Arts & Culture

Story told in ‘The Cake’ – a play about gay marriage – both poignant and illuminating

Jenny Latimer as Jen in PlayMakers Repertory Company’s production of “The Cake” by Bekah Brunstetter.
Jenny Latimer as Jen in PlayMakers Repertory Company’s production of “The Cake” by Bekah Brunstetter. Photo by HuthPhoto

This week brought the debut of “The Cake” to PlayMakers Repertory Company at UNC-Chapel Hill. The play has its official opening this weekend, and it runs until Oct. 1.

Written by 2004 UNC graduate Bekah Brustetter, a writer for NBC’s Emmy-nominated “This Is Us,” “The Cake” is a play about gay-marriage controversies centered on a wedding cake.

It’s inspired in part by Brunstetter’s father’s role in North Carolina’s 2011 Defense of Marriage Act. Brunstetter’s father is former N.C. Sen. Pete Brunstetter, who supported the 2011 Defense of Marriage Act, also known as Amendment One, that defines marriage as only between one man and one woman.

And it feels like the product of a series of long, unresolved yet loving arguments about the subject of gay marriage.

Here are our takeaways about “The Cake,” based on Thursday night’s pre-opening preview performance.

1. Its characters are people, not just archetypes.

“The Cake” presents its multiple points of view with remarkable sympathy for both sides – the gay couple getting married as well as the cake-baker trying to reconcile love, marriage and her traditional religious beliefs.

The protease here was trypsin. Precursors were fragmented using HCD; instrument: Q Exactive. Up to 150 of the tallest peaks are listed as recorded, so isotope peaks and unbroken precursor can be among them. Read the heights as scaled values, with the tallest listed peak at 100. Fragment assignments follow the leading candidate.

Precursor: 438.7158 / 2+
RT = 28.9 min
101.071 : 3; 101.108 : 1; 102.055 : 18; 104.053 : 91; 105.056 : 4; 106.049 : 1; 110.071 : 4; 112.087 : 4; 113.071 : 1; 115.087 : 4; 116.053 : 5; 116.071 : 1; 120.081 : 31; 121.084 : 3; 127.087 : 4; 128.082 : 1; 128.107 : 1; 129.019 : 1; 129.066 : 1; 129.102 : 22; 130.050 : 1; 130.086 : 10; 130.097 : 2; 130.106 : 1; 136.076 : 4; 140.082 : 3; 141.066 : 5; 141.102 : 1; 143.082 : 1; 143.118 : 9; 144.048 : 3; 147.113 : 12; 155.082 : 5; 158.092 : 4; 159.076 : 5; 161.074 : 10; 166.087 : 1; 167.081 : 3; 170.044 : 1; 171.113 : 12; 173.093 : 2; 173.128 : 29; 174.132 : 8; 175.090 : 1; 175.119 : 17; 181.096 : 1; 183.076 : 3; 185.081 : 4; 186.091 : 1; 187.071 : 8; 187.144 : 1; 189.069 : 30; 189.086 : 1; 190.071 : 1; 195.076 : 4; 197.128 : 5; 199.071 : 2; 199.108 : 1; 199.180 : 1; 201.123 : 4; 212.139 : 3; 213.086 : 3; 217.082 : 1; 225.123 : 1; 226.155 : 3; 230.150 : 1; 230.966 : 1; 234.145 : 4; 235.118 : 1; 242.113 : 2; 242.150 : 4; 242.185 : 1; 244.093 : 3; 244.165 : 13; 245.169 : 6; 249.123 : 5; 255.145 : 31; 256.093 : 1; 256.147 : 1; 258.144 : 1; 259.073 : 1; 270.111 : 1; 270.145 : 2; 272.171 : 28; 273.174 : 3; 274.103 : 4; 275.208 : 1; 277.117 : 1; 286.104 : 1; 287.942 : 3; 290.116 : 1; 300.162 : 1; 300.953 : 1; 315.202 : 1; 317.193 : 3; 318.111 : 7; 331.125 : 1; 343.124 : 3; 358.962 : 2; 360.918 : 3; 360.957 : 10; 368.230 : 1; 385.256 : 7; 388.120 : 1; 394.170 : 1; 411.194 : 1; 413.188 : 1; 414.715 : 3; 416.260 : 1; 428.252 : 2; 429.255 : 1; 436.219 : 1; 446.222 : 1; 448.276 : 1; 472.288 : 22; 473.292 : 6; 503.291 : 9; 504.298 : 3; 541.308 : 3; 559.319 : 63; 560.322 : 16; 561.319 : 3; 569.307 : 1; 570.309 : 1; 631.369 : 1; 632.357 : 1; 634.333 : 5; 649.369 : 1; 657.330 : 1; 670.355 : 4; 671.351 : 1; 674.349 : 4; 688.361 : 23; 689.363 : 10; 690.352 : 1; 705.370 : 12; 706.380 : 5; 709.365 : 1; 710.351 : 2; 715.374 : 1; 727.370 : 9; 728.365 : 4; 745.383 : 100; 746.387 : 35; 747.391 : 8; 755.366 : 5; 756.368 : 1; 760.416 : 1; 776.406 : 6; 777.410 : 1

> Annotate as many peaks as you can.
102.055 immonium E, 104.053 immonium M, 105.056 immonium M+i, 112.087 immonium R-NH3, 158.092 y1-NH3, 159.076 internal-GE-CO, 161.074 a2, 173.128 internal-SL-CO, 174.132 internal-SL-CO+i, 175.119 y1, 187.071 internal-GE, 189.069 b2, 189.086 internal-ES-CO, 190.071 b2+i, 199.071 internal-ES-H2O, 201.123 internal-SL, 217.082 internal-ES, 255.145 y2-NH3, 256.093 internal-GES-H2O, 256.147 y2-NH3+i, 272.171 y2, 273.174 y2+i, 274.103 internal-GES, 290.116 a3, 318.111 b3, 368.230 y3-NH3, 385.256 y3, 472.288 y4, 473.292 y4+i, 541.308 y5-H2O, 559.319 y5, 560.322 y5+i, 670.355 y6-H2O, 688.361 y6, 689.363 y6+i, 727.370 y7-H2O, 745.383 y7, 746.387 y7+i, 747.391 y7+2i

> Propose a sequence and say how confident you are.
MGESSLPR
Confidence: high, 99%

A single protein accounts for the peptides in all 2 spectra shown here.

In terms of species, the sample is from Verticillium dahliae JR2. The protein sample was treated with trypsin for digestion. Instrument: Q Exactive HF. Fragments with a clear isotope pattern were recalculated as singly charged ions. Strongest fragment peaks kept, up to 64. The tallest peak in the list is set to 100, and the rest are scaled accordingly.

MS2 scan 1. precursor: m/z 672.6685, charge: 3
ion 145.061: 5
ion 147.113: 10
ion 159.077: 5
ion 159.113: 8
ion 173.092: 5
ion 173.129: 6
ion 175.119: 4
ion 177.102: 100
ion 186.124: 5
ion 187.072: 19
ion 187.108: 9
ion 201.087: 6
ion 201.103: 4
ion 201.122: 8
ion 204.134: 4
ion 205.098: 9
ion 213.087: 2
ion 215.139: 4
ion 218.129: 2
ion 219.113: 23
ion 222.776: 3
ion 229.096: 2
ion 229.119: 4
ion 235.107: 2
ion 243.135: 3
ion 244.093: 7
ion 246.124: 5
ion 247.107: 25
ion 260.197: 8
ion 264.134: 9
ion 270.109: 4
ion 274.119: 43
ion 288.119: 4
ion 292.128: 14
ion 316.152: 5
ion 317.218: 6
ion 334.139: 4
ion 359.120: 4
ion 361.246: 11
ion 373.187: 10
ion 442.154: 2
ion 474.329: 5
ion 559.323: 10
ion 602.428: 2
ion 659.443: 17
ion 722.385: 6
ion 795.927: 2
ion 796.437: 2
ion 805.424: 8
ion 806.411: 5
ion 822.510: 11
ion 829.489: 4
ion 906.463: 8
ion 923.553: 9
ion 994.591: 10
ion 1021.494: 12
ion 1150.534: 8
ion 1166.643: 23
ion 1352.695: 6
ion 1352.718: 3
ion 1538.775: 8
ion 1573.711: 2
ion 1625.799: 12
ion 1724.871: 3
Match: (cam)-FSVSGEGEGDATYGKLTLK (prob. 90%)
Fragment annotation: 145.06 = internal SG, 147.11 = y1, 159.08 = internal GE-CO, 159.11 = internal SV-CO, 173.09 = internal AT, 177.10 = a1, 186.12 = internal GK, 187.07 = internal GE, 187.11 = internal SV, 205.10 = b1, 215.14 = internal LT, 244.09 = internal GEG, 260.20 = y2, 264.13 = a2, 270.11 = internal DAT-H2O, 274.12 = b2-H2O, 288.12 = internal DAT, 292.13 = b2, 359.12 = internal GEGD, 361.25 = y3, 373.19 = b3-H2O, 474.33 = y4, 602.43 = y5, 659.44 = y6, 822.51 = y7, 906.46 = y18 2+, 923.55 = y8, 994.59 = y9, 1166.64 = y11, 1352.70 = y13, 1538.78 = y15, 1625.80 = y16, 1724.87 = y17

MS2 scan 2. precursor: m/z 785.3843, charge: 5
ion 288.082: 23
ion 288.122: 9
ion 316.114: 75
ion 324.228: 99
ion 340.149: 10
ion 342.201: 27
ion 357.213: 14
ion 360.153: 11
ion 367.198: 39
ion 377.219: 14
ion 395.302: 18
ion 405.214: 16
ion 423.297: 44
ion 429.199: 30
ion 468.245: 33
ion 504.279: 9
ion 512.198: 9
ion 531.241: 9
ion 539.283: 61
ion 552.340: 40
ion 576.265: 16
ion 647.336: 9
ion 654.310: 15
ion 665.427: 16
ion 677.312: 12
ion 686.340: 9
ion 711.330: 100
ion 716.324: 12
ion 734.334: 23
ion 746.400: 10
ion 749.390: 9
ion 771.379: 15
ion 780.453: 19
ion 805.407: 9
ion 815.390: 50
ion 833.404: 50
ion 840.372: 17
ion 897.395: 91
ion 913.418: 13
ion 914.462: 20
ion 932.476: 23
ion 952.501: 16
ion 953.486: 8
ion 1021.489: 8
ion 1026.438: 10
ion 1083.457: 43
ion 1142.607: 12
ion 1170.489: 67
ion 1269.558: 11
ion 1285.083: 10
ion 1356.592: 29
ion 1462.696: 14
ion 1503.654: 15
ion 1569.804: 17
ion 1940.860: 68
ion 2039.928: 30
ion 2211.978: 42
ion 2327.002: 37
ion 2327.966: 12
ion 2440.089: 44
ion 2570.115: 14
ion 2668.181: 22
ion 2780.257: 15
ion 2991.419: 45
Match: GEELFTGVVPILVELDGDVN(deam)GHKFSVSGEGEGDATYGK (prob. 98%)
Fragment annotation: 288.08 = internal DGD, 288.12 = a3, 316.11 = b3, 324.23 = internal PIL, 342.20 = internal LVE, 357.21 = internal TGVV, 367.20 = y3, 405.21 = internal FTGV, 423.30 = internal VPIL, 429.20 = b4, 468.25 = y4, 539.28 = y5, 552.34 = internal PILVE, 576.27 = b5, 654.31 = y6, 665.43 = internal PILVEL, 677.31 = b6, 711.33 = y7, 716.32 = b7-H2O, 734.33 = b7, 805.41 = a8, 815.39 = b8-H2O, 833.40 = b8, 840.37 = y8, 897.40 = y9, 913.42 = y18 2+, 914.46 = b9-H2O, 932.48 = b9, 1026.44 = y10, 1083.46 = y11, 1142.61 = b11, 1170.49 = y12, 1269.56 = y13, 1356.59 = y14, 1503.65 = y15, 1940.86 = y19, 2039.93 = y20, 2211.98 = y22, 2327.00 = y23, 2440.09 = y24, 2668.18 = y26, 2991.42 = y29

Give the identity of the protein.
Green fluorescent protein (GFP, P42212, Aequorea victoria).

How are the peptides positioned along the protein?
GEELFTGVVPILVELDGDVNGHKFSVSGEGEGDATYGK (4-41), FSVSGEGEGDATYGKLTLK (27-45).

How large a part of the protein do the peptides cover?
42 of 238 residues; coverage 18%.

It helps that all four characters are drawn so well, beyond stereotype. Even Christine Mirzayan’s Macy, as half of the marrying couple, achieves a measure of redemptive sympathy after beginning the opening scene on a confrontationally shrill note.

The play’s centerpiece is Della the baker, played by Julia Gibson with impressive range from comedy to pathos. Della loves Jenny Latimer’s Jen as if she were her own daughter, which makes her issues with the marriage agonizing for both of them – all the moreso since Della is essentially a stand-in for Jen’s late mother, who would not have approved.

As Della says at one point, “Love is always harder.”

2. It’s very, very funny.

Given Brunstetter’s writerly pedigree on “This Is Us,” it should come as no surprise that the dialogue here features lots of snappy exchanges that turn on a dime from funny to poignant and back again. Many of them involve Della and her husband Tim, played by Derrick Ivey as a good ol’ boy plumber, who just about steals the whole show in one single scene toward the end (no spoilers!).

3. It’s also very moving.

By the end of “The Cake,” you feel as if you’ve heard both sides of a constructive argument. And it does not come without cost for the combatants, because all four characters experience considerable anguish as they’re called upon to defend themselves.

Macy tells Della at one point that she’s not trying to understand her – and Della shoots back, “You’re not trying to understand me, either.” At Thursday night’s preview performance, that line inspired someone in the audience to applaud.

While it’s doubtful that “The Cake” is going to change anybody’s mind, you should come away with a greater understanding of the viewpoint opposite whatever yours happens to be. One can only hope the upcoming Supreme Court hearing on this issue goes as well.

David Menconi: 919-829-4759, @NCDavidMenconi

Details

What: PlayMakers Repertory Company presents “The Cake,” written by Bekah Brunstetter and directed by Jeffrey Meanza

When: Through Oct. 1

Where: Center for Dramatic Art, 120 Country Club Road, Chapel Hill

Cost: $15-$57 ($10 for students with valid UNC photo ID)

Details: 919-962-7529 or playmakersrep.org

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